What is mechanical exfoliation?
Mechanical exfoliation is the weathering of a rock structure by freeze/thaw cycles or temperature differentials between the rock surface and interior. The exfoliation is the breaking off of the outer layer from the intact interior, akin to the removal of an onion's layers being peeled from the onion. Some rock exfoliation occurs from chemical weathering, thus the distinction from mechanical exfoliation.
The weathering process involved in the formation of tors is exfoliation (onion skin weathering). Exfoliation can be mechanical or chemical. Mechanically, exfoliation may be a result of the different expansion rates between exterior and interior layers. Chemically, the exterior of the rock can be chemically altered to minerals of higher volume, causing it to slough off from the rock to which it was formerly attached.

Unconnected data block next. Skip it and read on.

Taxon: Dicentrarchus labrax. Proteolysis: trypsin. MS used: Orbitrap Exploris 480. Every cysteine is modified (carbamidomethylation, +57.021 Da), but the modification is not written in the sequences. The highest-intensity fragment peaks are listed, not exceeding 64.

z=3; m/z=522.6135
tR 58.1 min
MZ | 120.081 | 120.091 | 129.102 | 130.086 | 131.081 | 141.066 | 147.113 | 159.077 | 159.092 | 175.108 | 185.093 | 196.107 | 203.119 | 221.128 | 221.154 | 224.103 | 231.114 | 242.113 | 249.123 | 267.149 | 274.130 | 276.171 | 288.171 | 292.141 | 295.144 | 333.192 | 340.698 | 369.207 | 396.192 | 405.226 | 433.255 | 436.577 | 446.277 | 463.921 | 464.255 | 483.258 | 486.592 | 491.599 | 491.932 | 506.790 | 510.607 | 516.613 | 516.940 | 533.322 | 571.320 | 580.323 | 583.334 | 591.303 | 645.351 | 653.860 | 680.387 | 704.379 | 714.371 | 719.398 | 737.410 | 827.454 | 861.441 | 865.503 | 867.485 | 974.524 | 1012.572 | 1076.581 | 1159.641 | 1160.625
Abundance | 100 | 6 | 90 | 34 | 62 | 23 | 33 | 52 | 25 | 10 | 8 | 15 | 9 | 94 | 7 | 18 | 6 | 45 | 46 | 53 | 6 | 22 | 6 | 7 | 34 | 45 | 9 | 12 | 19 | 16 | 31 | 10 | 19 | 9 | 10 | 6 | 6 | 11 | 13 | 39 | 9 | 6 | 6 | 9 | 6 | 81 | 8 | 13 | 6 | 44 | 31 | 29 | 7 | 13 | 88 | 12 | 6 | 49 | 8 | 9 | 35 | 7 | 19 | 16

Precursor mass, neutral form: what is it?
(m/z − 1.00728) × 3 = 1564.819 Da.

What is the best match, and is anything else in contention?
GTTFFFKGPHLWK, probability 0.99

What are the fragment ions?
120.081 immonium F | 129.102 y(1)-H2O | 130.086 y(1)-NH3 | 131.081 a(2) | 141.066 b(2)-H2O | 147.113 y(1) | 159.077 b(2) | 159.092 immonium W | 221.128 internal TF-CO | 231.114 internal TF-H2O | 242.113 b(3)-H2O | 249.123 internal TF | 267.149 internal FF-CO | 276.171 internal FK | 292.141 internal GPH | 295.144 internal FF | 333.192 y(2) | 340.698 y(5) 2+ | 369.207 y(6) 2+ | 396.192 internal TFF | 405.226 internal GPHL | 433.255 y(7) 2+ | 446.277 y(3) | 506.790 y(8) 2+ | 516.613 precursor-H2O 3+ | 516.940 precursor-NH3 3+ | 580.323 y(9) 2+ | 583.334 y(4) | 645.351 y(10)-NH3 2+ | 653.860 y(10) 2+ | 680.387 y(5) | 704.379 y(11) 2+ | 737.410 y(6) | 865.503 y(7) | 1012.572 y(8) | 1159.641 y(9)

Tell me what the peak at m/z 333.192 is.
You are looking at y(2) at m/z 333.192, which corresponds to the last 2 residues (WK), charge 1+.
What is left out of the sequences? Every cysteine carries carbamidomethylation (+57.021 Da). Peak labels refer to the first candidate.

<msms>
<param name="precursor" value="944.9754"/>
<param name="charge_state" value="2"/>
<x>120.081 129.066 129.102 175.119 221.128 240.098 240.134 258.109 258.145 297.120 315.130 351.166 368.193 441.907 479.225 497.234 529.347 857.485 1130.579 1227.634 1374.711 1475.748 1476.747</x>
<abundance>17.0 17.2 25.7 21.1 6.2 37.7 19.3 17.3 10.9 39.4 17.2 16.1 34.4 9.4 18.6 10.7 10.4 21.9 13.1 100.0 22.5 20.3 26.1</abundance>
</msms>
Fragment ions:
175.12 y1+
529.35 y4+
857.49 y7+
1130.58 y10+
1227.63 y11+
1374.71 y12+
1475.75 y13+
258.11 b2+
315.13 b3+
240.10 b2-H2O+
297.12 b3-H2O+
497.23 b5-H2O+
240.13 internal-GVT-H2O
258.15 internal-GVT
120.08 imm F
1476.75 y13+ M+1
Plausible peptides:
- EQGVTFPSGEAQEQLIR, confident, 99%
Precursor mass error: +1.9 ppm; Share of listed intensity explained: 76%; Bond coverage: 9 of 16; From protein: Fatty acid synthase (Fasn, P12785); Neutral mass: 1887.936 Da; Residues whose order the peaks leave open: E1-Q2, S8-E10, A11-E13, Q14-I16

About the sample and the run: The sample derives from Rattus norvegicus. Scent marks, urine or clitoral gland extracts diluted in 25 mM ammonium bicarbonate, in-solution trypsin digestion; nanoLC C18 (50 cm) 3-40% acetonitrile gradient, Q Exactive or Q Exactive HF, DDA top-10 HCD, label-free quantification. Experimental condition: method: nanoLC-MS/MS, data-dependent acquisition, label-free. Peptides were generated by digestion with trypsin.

Exfoliation or 'onion skin' weathering occurs mainly in granitic rocks from temperature differences in the surface and subsurface due to heat, cold, and sunlight. The temperature differences can cause minute cracking which is further attacked by mechanical and chemical weathering, and the outer skin in shed, giving the rock body a rounded look.
When rocks are broken down without any change to their chemical compositions it is mechanical weathering. Causes of mechanical weathering are Freezing and melting of water, Abrasion, when the rock is weather by an abrasive agent such as wind and sand, and exfoliation occurs when a rock is brought to the surface.
Mechanical (or physical) weathering is where physical forces (abrasion, exfoliation, frost action, root wedging) break the rock into smaller pieces but the composition of the rock is fundamentally unchanged. in other terms: Mechanical weathering is the process of erosion where larger rocks are broken down into smaller rocks without changing any of its chemical nature. The rocks are basically crashed by physical breakdown, rather than chemical. :)